All Star seasons have so far had a very high rate of turnover when it comes to hidden immunity idols. Since the idol was introduced to the game, each season has an average of 2.95 idols put into the game. For the four seasons featuring at least half returning players that had idols, this rate jumps to 4.25. That’s quite a difference – people find and play idols with seemingly reckless abandon in these seasons and producers are only too happy to keep replacing idols in the game. Think about Caramoan, where idols were on what felt like a revolving platform, with Malcolm and Reynold each finding and playing 2, finally ending with Andrea being voted out with hers. Heroes vs. Villains was no different, with a quarter of the cast finding an idol at some stage. Of course a large part of this is that the finders of idols are often people outside the main alliance (Jason, Malcolm, Reynold) so they have a much greater need to play them. Blood vs. Water was a much different game with Tyson finding and controlling how idols were played. But generally, if history repeats you can be sure we will see lots of idols found, played – and ultimately replaced to start the whole game again. This is something to keep in mind for these players – they will have to be on their toes.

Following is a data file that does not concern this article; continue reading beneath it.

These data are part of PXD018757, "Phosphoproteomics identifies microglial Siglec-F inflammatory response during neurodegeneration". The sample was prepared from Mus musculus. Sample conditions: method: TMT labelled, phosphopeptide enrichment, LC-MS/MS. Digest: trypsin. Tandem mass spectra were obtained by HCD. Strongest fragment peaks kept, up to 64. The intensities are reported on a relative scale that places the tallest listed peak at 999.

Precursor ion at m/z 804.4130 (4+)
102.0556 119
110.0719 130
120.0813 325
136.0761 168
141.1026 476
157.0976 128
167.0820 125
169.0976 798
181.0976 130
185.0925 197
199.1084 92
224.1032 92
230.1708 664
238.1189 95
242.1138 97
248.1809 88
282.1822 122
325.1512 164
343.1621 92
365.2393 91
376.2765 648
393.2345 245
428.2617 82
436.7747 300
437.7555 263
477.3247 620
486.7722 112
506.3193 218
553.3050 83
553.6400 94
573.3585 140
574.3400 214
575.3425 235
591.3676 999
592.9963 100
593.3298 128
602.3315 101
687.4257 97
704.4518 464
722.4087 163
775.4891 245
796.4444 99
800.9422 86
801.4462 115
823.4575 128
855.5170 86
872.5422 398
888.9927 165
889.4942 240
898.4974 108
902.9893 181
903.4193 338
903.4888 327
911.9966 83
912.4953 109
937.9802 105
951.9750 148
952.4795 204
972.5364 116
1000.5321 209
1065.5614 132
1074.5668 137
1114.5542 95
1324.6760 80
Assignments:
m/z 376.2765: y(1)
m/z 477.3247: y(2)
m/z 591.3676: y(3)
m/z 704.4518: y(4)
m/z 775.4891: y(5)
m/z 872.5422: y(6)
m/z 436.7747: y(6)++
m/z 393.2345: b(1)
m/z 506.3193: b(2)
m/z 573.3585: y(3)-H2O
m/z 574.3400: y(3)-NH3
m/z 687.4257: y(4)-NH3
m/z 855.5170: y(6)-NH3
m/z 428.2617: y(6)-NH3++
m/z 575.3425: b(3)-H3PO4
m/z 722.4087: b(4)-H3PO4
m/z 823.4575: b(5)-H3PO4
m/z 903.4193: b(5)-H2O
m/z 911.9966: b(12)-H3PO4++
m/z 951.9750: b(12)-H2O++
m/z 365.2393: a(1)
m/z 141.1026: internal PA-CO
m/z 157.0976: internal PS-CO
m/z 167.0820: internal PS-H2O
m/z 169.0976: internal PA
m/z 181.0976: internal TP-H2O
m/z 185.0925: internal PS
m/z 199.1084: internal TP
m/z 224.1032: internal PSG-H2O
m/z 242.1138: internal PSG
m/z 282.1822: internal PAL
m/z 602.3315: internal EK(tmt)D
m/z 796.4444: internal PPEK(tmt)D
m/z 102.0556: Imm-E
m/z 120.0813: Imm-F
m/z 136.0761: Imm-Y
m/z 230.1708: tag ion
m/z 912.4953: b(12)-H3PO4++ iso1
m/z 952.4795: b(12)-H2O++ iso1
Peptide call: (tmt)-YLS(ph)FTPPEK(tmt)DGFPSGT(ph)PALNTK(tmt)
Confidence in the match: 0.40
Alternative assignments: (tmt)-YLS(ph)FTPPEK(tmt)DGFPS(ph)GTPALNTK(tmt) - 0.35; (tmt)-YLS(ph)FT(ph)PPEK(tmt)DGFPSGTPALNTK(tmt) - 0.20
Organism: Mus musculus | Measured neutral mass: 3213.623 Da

Expect the unexpected
Whilst we can look at history of previous All Star incarnations of Survivor, its worth remembering exactly how unusual this season’s premise is. Players have known for weeks in advance of playing exactly who the rest of the cast is – we all have. This is true for other All Star seasons as well, but the pre-game strategy talks this time have played out in various podcasts and interviews, and of course the exact make up of the cast was unknown until the day they left. All this means that things will be pretty different this time – and its also likely to create an incentive for Survivor producers to throw a few twists at the players. These guys had better be ready for anything and everything – more than ever before, being able to adapt will be key to doing well. In other words, the history lessons are fine, but being able to think and act in the moment depending on their surroundings will be vital to the player’s eventual chances of winning. Hopefully it makes for a great season over the coming months.
What do you think is the most important lesson from previous returning player seasons? Any other lessons you think were missed? Leave a comment below to let us know your thoughts!